Painful feet? – It might be plantar fasciitis.

plantar fasciitis

The plantar fascia is a thick fibrous band of connective tissue originating on the bottom surface of the heel and along the sole of the foot.

Plantar fasciitis is a term used to denote painful inflammation of this plantar fascia, usually from the repeated trauma that can result from unusual prolonged standing or exercise.

Plantar fasciitis causes pain in the heal and sole of the foot, worse when you take your first steps after getting out of bed or sitting for a long time.

plantar fasciiits2

Typically, the pain and stiffness will improve after you take a few steps, but it may come back after sitting, or after climbing stairs or standing for a long time.

Although you feel the pain in you sole and heel, a common cause is tightness and spasm in the calf (gastrocnemius) muscles, which pulls on the Achilles tendon,  (green arrow below), flattens the foot, and puts additional strain on the plantar fascia (red arrow below):

plantar fasciiits3

Other causes can include:

Being overweight, which increases the load on the plantar fascia and your foot as a whole.

Unaccustomed or excessive physical activities, such as running, walking long distances, jumping, tennis, basketball, and aerobics.

Having flat feet or high arches, which can pit additional stress on the plantar fascia.

Standing or walking on hard floors for a long time.

Flat shoes, that do not support your arch leave the plantar fascia unprotected.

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Many patients referred to my practice with painful feet and suspected neuropathy actually turn out to have plantar fasciitis.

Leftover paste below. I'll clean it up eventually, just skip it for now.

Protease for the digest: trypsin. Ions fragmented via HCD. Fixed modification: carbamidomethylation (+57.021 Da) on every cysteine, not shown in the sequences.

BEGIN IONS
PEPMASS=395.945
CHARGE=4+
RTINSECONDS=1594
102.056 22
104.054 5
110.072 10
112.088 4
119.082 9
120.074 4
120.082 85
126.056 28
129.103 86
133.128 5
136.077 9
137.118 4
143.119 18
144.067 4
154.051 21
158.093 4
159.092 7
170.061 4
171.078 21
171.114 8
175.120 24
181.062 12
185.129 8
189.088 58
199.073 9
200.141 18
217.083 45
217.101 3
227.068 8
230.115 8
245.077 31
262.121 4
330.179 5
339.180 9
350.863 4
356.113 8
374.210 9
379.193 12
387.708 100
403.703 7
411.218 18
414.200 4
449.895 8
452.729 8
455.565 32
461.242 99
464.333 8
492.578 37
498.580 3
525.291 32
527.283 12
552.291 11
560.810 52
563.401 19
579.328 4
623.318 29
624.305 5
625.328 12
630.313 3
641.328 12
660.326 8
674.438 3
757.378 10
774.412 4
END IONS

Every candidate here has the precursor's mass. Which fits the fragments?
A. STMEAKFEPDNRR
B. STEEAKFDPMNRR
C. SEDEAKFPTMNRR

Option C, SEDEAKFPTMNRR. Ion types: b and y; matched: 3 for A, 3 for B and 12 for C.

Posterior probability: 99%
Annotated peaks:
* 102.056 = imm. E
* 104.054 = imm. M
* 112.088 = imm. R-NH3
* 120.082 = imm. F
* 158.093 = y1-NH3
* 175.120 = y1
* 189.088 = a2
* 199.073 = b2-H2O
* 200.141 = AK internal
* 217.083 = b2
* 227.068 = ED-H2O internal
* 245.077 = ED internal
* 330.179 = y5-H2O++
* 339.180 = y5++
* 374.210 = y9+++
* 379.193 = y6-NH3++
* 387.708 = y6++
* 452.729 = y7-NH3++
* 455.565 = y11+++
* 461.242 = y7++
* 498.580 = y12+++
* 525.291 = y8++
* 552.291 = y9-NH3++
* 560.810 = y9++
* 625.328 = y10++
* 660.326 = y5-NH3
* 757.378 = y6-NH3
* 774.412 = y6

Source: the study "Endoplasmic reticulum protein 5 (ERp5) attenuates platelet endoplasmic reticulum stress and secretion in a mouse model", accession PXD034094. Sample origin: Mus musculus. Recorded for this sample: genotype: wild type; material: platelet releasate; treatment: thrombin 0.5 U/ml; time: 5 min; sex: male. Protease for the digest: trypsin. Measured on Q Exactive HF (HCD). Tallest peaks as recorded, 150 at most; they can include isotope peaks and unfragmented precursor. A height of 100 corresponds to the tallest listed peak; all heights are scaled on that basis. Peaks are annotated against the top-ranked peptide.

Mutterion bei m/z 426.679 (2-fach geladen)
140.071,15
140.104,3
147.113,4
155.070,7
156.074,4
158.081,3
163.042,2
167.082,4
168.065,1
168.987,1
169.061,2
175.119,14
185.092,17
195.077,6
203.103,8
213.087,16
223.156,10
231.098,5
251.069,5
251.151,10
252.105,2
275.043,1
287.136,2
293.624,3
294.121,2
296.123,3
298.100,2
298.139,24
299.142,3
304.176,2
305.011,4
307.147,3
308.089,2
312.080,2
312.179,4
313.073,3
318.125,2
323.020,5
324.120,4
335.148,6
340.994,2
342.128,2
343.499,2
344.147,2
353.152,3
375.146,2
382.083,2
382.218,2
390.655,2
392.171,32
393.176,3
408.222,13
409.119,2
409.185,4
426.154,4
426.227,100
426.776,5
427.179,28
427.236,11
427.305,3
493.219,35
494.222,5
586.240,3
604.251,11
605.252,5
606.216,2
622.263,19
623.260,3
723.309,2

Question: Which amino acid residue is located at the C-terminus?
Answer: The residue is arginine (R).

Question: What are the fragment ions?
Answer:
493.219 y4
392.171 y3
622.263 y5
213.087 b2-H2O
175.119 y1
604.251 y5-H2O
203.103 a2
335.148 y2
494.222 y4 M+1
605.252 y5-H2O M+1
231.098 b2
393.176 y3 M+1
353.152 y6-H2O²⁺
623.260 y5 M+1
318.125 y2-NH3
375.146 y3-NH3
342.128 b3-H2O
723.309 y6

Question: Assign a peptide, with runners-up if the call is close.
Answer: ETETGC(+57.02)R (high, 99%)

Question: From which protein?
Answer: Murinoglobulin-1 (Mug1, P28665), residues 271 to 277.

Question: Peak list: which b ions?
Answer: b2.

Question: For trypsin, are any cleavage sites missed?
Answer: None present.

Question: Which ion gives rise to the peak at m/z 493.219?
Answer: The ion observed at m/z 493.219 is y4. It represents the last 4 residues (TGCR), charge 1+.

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Conservative treatments:

Rest your foot for 2 to 6 weeks. Stand, walk, or run less.

While your foot is resting, try exercise that does not stretch your arch, like swimming or cycling.

Pick shoes with good arch support to protect your plantar fascia and allow it to heal.

Stretch your calf muscles and Achilles tendon.

Wear splints to stretch the calf and foot at night.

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Medical Treatments:

If the home treatment methods do not completely resolve your symptoms, you might want to see a podiatrist or orthopedist for a cortisone injection to reduce inflammation or a custom orthotic insert.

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Surgery:

Nonsurgical treatments are effective for most people. However, if your symptoms are severe and other treatments have not worked for at least 6 to 9 months, plantar fascia release surgery may be an option.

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